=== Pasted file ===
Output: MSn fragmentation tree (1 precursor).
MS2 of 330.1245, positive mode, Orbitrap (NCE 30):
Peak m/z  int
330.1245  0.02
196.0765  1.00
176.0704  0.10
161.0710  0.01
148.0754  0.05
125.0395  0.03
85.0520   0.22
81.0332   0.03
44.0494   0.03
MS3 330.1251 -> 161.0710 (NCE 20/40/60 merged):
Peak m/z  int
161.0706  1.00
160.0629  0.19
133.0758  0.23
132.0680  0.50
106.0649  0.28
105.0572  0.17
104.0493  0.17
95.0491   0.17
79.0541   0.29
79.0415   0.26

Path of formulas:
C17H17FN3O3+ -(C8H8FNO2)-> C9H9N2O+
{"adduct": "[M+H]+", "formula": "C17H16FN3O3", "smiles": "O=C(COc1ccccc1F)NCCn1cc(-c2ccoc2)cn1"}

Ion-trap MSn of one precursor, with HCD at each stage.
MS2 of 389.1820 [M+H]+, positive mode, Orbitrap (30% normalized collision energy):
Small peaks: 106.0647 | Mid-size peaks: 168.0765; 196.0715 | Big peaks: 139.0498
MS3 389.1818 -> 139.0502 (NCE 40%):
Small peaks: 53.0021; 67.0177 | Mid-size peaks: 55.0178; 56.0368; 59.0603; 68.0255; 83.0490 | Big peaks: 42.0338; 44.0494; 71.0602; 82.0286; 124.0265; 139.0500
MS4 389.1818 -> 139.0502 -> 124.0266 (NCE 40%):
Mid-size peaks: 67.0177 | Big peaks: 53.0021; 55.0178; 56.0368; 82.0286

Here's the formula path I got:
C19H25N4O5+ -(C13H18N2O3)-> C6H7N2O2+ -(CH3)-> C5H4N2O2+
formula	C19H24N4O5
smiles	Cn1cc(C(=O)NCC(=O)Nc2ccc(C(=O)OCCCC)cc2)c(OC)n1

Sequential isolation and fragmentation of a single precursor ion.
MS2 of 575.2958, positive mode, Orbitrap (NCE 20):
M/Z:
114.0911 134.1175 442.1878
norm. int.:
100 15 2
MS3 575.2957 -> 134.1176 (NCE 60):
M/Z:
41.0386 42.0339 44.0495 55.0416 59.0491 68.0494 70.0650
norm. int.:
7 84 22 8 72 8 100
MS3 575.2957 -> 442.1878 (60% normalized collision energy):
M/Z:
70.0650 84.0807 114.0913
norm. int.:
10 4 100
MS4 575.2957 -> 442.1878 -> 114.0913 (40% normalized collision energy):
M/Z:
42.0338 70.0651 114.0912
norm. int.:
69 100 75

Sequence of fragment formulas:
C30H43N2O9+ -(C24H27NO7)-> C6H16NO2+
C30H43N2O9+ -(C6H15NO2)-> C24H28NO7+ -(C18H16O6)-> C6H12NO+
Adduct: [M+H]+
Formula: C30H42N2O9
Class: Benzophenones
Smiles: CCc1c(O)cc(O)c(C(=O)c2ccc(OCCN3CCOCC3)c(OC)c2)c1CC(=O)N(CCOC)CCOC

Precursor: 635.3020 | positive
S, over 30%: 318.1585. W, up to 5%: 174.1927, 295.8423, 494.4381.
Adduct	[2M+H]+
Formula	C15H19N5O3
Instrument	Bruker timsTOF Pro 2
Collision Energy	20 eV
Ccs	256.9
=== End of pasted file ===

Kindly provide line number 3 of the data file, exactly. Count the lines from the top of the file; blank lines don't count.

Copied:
Peak m/z  int